The pre-cooler is the key to REL's (Reaction Engines Ltd) amazing SABRE engines, which are themselves perhaps the primary factor permitting a single-stage-to-orbit space plane.The breakthrough for Reaction Engines has been in the development of its pre-cooler system. At Mach 5, SABRE will need to cope with gases entering at temperatures reaching 1,000 degrees celcius. The pre-cooler uses thousands of small-bore thin-wall tubes, each around the width of a human hair, to drop the air temperature to -150degrees celcius in just 30ms. Back when Skylon was still a concept, the required heat exchangers for this type of pre-cooled jet engine were impossible to make, but with improvements in materials and manufacturing techniques, Varvill believes the technology has turned a corner
The company describes the SABRE engine as being a rocket furnished with and additional pre-cooled turbocompressor. Air is taken in at the front of the SABRE and almost instantly cooled down to the point at which it is almost liquid, using terrifically powerful freezer kit employing a liquid-helium loop. The supercold air takes the place of liquid oxygen in the combustion chamber, reacting with liquid-hydrogen fuel to produce thrust in much the same way as the space shuttle main engines. Heat sucked from the intake air is dumped into the fuel.
This use of air instead of liquid oxygen for takeoff and the early part of the flight up to orbit means that the Skylon doesn't need to carry nearly as much liquid oxygen as the Shuttle does, and thus that it can carry a cargo to orbit without needing to throw large parts of itself away. It can also make a runway takeoff, so avoiding the costly and troublesome need to point itself vertically into the sky for launch.
The Register interviewed REL technical director Richard Varvill in 2010, and he said that the company is expecting to test a SABRE on the ground as soon as 2013 or 2014. However, before REL's backers will fund the building of a complete SABRE, it seems that they need to see the pre-cooler working.
REL has a 10-year roadmap to actual Skylon flights, with costs during that time of maybe $15bn. The plan works like a snowball: at first, comparatively small investments lead to comparatively minor tests and trials, which then unlock bigger sums allowing bigger building blocks to be built and validated and so on – until in the final years, big cheques get signed and actual Skylons get built.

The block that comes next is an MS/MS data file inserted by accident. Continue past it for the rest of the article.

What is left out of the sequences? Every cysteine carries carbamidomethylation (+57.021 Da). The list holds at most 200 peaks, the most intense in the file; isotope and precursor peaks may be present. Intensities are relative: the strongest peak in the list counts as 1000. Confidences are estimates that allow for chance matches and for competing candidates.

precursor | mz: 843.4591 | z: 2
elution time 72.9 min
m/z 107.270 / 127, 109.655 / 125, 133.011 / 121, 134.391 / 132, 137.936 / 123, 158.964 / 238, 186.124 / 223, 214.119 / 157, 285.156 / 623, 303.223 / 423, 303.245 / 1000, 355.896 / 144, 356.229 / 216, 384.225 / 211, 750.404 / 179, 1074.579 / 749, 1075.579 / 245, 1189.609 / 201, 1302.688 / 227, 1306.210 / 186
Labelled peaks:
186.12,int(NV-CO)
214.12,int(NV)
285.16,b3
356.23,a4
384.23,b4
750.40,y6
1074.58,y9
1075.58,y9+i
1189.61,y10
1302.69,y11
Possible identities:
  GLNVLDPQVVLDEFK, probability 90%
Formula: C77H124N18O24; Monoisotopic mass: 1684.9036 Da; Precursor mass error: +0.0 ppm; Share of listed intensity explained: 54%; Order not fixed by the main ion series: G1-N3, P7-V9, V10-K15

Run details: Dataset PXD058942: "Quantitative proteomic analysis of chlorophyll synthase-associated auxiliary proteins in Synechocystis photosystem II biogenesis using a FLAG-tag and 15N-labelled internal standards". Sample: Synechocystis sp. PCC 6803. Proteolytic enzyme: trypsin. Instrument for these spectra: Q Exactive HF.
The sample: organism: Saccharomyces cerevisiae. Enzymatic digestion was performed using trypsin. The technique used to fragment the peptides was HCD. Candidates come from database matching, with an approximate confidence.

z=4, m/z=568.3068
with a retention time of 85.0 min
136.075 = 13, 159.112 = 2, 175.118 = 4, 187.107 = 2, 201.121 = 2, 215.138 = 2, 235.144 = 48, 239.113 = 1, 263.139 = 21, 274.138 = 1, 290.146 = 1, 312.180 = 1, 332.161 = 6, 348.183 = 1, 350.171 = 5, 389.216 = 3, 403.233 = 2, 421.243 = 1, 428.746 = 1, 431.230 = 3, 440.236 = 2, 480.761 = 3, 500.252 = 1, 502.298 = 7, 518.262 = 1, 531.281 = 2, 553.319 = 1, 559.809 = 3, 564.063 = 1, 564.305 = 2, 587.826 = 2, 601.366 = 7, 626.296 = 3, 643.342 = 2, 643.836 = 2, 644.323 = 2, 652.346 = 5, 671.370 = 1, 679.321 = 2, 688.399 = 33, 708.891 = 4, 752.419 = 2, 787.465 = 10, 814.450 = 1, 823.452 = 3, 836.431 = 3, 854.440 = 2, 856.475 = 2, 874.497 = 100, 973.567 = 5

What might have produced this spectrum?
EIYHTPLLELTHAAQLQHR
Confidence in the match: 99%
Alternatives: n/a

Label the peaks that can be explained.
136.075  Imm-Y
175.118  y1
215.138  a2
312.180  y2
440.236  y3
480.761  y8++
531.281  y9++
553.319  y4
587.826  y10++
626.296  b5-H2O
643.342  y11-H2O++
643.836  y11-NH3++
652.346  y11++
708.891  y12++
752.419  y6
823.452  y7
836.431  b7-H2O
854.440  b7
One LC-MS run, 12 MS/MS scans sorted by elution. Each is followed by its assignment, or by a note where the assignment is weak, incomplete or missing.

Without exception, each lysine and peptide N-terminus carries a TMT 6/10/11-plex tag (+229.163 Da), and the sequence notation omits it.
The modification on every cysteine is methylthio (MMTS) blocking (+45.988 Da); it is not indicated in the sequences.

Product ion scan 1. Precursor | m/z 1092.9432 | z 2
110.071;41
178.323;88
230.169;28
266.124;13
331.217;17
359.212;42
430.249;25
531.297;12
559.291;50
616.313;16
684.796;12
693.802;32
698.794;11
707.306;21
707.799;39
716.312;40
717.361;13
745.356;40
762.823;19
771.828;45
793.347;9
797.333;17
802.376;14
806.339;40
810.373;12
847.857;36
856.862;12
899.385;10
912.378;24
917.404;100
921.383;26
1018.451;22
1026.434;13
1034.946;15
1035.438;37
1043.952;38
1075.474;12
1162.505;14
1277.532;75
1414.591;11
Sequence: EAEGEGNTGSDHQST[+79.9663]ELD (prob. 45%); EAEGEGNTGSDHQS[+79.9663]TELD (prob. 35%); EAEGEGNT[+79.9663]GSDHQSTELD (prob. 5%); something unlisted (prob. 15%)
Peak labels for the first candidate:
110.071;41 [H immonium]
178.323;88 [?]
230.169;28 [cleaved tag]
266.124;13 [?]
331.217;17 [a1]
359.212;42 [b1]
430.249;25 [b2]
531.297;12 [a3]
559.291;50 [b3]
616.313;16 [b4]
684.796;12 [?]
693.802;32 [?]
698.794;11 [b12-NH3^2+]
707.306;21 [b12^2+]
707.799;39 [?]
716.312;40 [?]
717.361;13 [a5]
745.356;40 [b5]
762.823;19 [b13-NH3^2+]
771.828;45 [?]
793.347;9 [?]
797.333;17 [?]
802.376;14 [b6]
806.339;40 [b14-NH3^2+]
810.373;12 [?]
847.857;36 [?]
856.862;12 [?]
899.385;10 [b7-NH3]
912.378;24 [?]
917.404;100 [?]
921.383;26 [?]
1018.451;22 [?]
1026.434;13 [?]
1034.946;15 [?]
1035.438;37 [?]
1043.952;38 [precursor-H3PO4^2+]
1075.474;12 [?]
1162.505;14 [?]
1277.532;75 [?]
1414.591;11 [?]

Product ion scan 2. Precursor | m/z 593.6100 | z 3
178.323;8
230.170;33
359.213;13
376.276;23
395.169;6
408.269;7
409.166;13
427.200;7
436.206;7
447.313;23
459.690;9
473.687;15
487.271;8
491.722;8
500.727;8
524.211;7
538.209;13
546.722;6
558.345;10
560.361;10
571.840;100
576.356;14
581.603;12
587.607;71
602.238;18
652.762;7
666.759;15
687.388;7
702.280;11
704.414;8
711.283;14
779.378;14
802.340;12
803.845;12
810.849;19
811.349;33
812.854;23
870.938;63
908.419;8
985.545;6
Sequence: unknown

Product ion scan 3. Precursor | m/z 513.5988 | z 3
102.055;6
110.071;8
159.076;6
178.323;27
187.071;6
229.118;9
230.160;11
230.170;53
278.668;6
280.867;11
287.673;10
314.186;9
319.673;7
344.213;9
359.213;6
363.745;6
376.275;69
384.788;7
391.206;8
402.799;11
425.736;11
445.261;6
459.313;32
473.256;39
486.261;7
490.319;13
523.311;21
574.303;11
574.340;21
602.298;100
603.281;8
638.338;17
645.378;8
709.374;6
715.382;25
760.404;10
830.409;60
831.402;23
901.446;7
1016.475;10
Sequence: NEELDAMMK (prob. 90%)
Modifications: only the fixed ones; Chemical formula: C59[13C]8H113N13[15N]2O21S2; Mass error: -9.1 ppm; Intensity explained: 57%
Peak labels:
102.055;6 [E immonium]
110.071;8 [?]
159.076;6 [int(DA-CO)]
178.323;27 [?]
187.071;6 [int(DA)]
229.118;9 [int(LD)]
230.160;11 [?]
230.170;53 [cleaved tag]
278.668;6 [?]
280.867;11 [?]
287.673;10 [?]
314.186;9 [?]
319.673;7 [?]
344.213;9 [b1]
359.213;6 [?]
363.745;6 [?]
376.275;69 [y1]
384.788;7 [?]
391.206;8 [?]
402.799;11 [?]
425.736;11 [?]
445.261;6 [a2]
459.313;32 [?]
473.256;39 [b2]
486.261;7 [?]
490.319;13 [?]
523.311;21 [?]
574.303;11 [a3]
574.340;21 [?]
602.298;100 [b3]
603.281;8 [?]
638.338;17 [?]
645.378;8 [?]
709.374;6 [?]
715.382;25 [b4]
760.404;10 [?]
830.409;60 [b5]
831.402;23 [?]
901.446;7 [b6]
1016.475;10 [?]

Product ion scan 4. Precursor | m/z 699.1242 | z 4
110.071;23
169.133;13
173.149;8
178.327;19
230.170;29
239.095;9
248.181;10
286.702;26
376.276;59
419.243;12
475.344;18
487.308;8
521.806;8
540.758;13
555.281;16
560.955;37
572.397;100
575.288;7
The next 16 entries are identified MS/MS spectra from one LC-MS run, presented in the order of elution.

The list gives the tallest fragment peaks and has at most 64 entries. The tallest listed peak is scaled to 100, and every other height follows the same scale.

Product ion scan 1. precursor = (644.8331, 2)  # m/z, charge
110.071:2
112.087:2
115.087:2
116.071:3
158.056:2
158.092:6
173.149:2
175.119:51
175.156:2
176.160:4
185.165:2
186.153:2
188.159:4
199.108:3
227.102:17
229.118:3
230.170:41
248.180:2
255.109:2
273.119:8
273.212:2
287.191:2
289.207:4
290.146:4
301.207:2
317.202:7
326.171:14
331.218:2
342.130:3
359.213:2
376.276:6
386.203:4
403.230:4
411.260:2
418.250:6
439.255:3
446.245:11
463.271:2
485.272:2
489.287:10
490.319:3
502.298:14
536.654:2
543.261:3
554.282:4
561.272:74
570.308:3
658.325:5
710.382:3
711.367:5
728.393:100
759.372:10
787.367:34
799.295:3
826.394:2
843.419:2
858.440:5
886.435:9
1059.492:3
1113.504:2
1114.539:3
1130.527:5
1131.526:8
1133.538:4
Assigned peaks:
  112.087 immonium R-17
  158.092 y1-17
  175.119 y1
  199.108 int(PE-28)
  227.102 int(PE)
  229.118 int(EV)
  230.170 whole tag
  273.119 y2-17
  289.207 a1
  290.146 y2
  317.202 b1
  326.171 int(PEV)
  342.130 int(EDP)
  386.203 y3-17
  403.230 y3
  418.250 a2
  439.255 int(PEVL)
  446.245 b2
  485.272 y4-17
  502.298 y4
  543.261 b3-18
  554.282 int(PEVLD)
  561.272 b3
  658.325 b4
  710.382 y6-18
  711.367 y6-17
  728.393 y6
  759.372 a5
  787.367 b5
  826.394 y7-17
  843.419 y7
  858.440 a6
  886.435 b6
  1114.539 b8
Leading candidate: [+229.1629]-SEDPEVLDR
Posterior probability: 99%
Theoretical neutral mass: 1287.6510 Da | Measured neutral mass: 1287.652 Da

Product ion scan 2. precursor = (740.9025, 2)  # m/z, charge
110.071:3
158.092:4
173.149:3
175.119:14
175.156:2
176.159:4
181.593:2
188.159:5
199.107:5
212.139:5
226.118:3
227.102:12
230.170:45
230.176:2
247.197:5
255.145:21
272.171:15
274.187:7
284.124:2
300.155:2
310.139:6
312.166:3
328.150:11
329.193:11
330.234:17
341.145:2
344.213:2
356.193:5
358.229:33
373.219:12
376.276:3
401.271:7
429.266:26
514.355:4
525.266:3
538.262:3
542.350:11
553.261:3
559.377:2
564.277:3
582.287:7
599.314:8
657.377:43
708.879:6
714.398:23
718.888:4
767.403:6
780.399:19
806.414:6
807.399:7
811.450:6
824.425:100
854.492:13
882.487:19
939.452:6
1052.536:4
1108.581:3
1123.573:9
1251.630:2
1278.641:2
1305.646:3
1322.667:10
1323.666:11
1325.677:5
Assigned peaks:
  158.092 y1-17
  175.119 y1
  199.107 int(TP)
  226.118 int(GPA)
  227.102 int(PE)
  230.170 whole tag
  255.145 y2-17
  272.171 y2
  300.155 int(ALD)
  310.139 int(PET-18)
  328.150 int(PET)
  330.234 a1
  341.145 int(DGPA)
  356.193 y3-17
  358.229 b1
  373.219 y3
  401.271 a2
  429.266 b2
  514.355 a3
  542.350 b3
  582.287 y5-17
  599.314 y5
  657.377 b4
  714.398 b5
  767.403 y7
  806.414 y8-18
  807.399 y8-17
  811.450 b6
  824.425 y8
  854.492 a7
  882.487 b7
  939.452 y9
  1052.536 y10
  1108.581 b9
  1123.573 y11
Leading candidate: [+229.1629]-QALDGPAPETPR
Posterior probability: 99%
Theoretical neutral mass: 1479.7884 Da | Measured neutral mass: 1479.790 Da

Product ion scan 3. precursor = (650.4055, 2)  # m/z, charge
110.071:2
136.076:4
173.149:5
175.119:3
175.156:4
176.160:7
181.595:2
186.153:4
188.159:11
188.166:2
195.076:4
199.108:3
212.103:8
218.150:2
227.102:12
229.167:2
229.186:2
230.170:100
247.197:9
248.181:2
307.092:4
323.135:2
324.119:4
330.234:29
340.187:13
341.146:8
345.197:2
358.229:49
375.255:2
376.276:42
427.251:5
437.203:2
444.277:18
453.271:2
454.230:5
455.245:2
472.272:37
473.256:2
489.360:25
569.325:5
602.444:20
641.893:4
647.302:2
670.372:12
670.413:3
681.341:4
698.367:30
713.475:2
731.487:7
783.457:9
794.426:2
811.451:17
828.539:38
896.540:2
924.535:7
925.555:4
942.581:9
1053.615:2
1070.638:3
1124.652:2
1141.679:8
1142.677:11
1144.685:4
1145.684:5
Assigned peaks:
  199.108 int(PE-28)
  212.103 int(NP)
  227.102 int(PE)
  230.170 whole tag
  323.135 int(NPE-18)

The amazing spaceplane is expected to be able to repay those big investment cheques, as it will be able to deliver payloads – admittedly, at first quite small ones of only 10 tonnes or so compared to its own substantial mass of 275+ tonnes – at low cost. The whole Skylon is reusable, and re-using it is a comparatively simple matter of refuelling it, loading it up again and taxiing it back out onto the runway as opposed to strapping on a brand new set of tanks and boosters and standing it on end next to a launch gantry.
The ceramic aeroshell is to be just 0.5mm thick. The undercarriage has had to be lightened too, so that a Skylon won't be able to land on just any runway – it will need a special reinforced one able to cope with heavily loaded wheels moving rather fast. If the craft itself should gain just a few per cent in fuelled-up weight during the development process, this would wipe out its entire payload margin.
There are those who would argue that operations using liquid hydrogen fuel will simply never be economical: the stuff takes up so much room that hydrogen aircraft – including the Skylon – are always made up mainly of fuel tanks.
Private funding is lined up to see it through all stages of development, culminating with the start of commercial operations in 2020. That funding, however, is contingent on Skylon hitting some key milestones along the way, and a big one looms just a few months off.
Nextbigfuture interviewed Richard Varvill at the end of 2009
Crowlspace speculation on eventual Successful Skylon spaceplane costs
If 30 SKYLONs are made and each flies 200 times before replacement, then the development cost divided over all those 6,000 flights is $1.67 million, or $139/kg. If 300 SKYLONs are built then it’s just $13.9/kg. That’s development cost, to which we add per unit cost, per flight costs, and fuel costs, then profit. SKYLON uses 66 tons of hydrogen and 150 tons of LOX for propellant, which costs ~ $250,000 total adding $20.8/kg to the bill. Then there’s vehicle costs incurred due to wear and tear of the components of the cryogenic system, SABRE ejector ramjets, landing gear, RCS and avionics every flight. I’m not sure what the best estimate of those would be, but let’s assume roughly comparable to the fuel costs. Thus the bill is up to $55.5/kg. If a SKYLON costs ~$200 million per unit – expensive jet-fighter value – then that’s $1 million per flight over its lifetime, which adds $83.3/kg. That seems excessive and might go down with large production volumes. Perhaps we can halve it. Thus SKYLON might cost $100/kg to deliver payload to LEO.
How much payload do 300 SKYLONs need to carry to LEO to drive costs down? All up they represent 720,000 tons of payload lofted on 60,000 flights. If a 1 GW SPS masses 3,000 tons, including the GEO delivery system for its subcomponents, then 240 GW of SPS power could be installed. To power the whole world to the tune of 24 TW then 30,000 SKYLONs making 6,000,000 flights will be needed.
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